Spacewalking Astronauts Rescue Stuck Space Station Railcar

Astronaut Tim Kopra works near the massive Cygnus supply craft docked to the outside of the International Space Station.
NASA astronauts Scott Kelly and Tim Kopra completed a spacewalk on Dec. 21, 2015, releasing a stuck railcar and moving it to a workstation. Here, Kopra works near the recently arrived Cygnus supply craft (top). (Image credit: NASA)

Two astronauts took a surprise spacewalk outside the International Space Station this morning (Dec. 21) to unstick a vital piece of equipment and lock it into place before a resupply spacecraft arrives.

The station's mobile transporter railcar got stuck just 4 inches (10 centimeters) from where it could be safely latched down Wednesday night (Dec. 16). The railcar must be secured before the Progress resupply spacecraft, which launched early this morning, arrives at the station, bringing 2.8 tons (2.5 metric tons) of food and supplies. The railcar acts as the home base of the station's Canadarm2 robotic arm.

The spacewalk was put together in "just a few days," after the railcar got stuck, NASA spokesman Rob Navias said during NASA's live broadcast of the operation. [Gallery: Most Memorable Spacewalks of History]

NASA astronaut Scott Kelly commanded the spacewalk, his third, and NASA astronaut Tim Kopra joined him outside. Kopra arrived at the space station less than a week ago; this is the second spacewalk of his career. British astronaut Tim Peake, who also recently arrived, assisted the astronauts in getting out and back into the station. (He also helped by taking a photo of Kelly through the windows of the space station's cupola.)

After an early start at 7:45 a.m. EST (1245 GMT), the astronauts were able to free the railcar — they released a stuck brake handle — and complete the task in just 35 minutes before moving on to several "get-ahead" tasks that will be useful for future activity on the station. Once the railcar was freed, it could be remotely directed those last few inches to lock into place.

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For the remainder of the spacewalk, the duo tackled several tasks, including rerouting an Ethernet cable for use in a future Russian science module and putting down cables for future international docking adaptors that will let commercial spacecraft attach to the station.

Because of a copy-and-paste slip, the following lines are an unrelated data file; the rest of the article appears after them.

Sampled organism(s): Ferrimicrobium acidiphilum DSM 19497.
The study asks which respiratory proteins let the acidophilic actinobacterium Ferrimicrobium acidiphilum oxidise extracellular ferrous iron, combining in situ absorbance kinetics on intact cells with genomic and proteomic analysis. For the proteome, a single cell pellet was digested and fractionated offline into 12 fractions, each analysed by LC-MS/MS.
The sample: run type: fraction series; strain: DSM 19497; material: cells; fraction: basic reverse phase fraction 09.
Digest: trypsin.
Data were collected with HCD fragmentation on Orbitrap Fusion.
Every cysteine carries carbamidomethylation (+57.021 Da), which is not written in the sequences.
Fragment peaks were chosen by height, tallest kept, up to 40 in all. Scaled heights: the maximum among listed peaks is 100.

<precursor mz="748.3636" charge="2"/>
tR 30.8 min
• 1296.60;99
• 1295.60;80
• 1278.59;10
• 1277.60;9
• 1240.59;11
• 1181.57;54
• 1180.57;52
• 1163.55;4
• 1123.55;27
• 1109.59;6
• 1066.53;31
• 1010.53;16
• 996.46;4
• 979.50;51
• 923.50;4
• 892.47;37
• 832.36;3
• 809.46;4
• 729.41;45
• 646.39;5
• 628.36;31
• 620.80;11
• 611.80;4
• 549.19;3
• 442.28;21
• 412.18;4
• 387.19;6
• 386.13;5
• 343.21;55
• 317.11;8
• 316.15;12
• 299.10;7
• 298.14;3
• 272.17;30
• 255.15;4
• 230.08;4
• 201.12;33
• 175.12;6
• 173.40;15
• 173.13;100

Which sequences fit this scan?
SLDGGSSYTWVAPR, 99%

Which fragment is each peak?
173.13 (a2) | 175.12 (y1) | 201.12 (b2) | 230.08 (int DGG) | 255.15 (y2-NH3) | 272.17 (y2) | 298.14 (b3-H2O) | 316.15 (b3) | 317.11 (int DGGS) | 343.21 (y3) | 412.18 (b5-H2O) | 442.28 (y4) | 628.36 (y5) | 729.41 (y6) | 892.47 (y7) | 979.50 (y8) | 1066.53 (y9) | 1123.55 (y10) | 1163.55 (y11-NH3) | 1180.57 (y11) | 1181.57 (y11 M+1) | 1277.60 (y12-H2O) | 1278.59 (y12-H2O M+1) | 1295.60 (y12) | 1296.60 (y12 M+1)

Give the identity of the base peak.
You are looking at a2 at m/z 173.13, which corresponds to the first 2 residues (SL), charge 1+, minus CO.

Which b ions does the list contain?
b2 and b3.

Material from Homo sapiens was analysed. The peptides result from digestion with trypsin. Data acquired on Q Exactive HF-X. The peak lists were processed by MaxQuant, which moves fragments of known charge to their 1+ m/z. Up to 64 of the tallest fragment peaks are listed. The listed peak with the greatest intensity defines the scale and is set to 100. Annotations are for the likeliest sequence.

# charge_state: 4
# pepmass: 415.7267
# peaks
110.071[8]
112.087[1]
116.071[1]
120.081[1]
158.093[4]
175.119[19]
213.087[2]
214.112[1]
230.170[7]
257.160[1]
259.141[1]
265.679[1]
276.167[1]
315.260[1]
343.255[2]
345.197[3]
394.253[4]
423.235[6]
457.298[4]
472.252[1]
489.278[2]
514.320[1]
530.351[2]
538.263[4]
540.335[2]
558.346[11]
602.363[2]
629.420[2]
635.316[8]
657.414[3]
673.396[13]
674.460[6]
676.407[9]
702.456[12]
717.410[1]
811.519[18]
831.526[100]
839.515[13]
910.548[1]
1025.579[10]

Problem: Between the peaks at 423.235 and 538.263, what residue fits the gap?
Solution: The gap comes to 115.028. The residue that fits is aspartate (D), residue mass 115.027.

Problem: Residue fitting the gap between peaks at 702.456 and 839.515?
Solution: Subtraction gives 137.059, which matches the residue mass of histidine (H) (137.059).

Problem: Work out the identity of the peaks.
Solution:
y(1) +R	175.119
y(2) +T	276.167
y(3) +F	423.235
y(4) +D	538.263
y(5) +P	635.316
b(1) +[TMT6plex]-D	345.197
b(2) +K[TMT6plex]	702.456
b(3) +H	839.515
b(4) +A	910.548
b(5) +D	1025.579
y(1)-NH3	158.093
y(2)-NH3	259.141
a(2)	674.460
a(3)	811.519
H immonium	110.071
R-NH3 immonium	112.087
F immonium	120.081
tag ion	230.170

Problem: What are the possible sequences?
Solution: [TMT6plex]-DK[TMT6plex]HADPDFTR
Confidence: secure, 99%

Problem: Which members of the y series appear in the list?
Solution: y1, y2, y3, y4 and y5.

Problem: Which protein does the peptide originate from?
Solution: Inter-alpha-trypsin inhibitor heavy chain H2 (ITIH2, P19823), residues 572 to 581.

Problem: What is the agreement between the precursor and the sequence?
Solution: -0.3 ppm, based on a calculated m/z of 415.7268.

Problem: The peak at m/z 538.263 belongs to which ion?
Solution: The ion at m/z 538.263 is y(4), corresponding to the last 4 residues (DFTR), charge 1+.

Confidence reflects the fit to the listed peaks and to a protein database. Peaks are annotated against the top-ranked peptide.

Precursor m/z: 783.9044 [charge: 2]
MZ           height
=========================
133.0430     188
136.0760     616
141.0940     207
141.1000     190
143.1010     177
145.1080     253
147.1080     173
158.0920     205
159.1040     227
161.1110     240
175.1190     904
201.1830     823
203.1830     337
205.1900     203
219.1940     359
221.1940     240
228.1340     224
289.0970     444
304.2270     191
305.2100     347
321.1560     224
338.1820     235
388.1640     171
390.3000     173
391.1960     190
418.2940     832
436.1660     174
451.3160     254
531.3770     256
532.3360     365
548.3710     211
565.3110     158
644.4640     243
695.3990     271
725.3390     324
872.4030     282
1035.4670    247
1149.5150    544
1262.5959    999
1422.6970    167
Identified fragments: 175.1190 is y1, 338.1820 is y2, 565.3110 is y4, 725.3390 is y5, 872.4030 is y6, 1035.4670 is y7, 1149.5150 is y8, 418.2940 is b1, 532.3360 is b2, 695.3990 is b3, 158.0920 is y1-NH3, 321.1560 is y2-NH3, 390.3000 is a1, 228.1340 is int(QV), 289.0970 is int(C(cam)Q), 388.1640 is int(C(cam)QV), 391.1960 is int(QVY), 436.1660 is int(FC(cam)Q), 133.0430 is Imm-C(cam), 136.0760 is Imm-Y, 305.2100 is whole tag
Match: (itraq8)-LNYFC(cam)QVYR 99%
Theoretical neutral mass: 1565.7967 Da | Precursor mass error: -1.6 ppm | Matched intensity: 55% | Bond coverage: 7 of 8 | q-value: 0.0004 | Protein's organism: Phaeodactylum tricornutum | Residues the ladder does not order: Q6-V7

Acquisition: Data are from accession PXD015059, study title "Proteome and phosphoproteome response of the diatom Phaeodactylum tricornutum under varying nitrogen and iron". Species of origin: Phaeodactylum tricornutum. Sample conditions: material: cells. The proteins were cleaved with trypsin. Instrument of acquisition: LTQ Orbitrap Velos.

The tasks proceeded quickly over the course of the spacewalk, which lasted just 3 hours and 16 minutes, but the duo still had time to admire the view:

"How's the Earth look?" astronaut Mike Hopkins asked the pair from Ground Control in Houston.

"Beautiful — it's dark," they responded. "Taking pictures."

"You should be passing over India right now," Hopkins added.

After the spacewalk ended, spokesman Navias deemed the process "quickly planned and executed to perfection."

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The Progress 62 supply craft launched from the Baikonur Cosmodrome in Kazakhstan this morning at 3:44 a.m. EST (0844 GMT) and is en route to the station; it will rendezvous with the station autonomously two days from now. The craft brings supplies and research tools for the crewmembers currently aboard the station: Kelly, Kopra and Peake, as well as cosmonaut Yuri Malenchenko, who arrived last Tuesday (Dec. 15) with Kopra and Peake; cosmonaut Mikhail Kornienko, who has been on board for nine months with Kelly as part of a yearlong space mission; and cosmonaut Sergey Volkov.

Another spacewalk is planned for mid-January to replace a voltage regulator that failed several weeks ago, taking down one of the station's eight power channels, NASA officials said. Preparations for that spacewalk will begin tomorrow.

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Sarah Lewin
Associate Editor

Sarah Lewin started writing for in June of 2015 as a Staff Writer and became Associate Editor in 2019 . Her work has been featured by Scientific American, IEEE Spectrum, Quanta Magazine, Wired, The Scientist, Science Friday and WGBH's Inside NOVA. Sarah has an MA from NYU's Science, Health and Environmental Reporting Program and an AB in mathematics from Brown University. When not writing, reading or thinking about space, Sarah enjoys musical theatre and mathematical papercraft. She is currently Assistant News Editor at Scientific American. You can follow her on Twitter @SarahExplains.